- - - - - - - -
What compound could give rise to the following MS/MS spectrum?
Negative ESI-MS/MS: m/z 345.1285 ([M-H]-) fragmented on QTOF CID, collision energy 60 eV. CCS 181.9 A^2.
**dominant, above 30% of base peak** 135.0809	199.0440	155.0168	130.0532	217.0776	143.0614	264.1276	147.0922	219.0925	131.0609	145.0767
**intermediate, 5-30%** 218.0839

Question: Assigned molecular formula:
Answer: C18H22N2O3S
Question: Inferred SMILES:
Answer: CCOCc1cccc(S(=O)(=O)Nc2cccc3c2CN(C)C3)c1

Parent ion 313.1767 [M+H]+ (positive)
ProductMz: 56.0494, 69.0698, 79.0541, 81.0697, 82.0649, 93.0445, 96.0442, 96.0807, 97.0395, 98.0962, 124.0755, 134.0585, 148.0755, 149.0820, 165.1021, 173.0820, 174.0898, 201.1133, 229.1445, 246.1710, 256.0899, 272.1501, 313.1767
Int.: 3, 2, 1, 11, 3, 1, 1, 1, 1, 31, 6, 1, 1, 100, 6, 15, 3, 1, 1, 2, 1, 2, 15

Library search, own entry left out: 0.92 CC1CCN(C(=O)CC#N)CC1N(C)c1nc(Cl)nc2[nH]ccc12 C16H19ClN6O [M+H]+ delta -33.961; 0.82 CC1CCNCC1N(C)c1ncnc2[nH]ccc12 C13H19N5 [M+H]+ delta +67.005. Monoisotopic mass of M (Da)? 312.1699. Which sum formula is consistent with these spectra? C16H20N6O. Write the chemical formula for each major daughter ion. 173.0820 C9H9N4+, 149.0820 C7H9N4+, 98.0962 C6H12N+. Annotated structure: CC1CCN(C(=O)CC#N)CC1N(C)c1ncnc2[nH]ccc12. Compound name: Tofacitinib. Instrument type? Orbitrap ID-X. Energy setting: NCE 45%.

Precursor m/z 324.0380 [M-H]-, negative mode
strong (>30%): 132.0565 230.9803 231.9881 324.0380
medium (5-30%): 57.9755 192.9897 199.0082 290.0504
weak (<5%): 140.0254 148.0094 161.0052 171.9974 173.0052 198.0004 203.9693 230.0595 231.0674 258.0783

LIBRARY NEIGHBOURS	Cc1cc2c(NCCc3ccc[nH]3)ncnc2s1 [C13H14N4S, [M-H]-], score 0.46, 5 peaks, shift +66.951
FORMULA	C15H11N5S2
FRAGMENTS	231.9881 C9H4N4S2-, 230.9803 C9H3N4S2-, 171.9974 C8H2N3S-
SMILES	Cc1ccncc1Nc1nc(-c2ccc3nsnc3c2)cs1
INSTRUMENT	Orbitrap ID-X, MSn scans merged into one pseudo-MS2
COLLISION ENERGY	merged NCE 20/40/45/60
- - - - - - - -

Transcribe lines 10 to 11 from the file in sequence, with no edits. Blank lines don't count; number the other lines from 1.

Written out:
ProductMz: 56.0494, 69.0698, 79.0541, 81.0697, 82.0649, 93.0445, 96.0442, 96.0807, 97.0395, 98.0962, 124.0755, 134.0585, 148.0755, 149.0820, 165.1021, 173.0820, 174.0898, 201.1133, 229.1445, 246.1710, 256.0899, 272.1501, 313.1767
Int.: 3, 2, 1, 11, 3, 1, 1, 1, 1, 31, 6, 1, 1, 100, 6, 15, 3, 1, 1, 2, 1, 2, 15